OpenSea Investigating Alleged Phishing Attack That Stole $1.7 Million in NFTs

OpenSea, a platform where users can buy, sell and display NFTs and other crypto-based digital assets, is now probing what it believes was a phishing attack on Saturday that stole an estimated value of US$1.7 million in NFTs. Blockchain security firm PeckShield said a total of 254 tokens were stolen in the attack.

Credit: Blockworks

“We don’t believe it’s connected to the OpenSea website,” said CEO Devin Finzer on Twitter. “It appears 32 users thus far have signed a malicious payload from an attacker, and some of their NFTs were stolen.”

The Verge notes that the attack likely exploited an aspect in the Wyvern Protocol, the decentralised standard that facilitates digital asset exchanges. Web3 platforms like OpenSea typically use this standard for the buying and selling of NFTs, and Finzer suggests the victims may have signed a partial agreement that allowed the attackers to transfer the tokens without any payment. Twitter user Neso backed up his claim, pointing out that all the transactions in question had the signatures of the victims.

Not much else is known about the attack yet, but Finzer emphasized that OpenSea was not a vector for it. The platform only recently had introduced a new contract system and asked users to start migrating their assets. However, it’s unlikely that this caused the attack because if there were any vulnerabilities in the new system, it would have been exploited to a greater scale, according to The Verge.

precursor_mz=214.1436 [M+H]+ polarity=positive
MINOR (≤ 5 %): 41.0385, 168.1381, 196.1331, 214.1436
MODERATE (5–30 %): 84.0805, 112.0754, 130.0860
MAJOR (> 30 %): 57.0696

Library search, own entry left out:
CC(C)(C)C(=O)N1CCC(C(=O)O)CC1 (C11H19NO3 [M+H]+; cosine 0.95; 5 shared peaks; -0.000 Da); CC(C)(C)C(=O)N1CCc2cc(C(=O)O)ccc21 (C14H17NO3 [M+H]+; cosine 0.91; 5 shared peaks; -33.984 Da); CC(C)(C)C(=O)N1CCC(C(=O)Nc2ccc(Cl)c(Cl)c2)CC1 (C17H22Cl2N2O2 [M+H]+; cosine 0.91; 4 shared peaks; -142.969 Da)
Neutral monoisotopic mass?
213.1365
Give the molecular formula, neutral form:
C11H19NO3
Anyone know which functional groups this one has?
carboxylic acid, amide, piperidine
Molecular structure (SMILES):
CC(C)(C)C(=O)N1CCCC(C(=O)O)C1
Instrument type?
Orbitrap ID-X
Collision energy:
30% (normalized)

Finzer added that the platform’s listing systems and emails are also not to blame.

A number of the stolen NFTs have since been returned, and no other suspicious activity has been detected from the attacker’s account. Among the stolen NFTs include tokens from Bored Ape Yacht Club and Azuki collections.

  • OpenSea is now investigating an alleged phishing attack that stole hundreds of NFTs with a total estimated value of US$1.7 million.

  • Some of the stolen tokens have since been returned, and no other suspicious activity was detected from the attacker's account.

  • OpenSea CEO Devin Finzer said his platform was not a vector for the attack.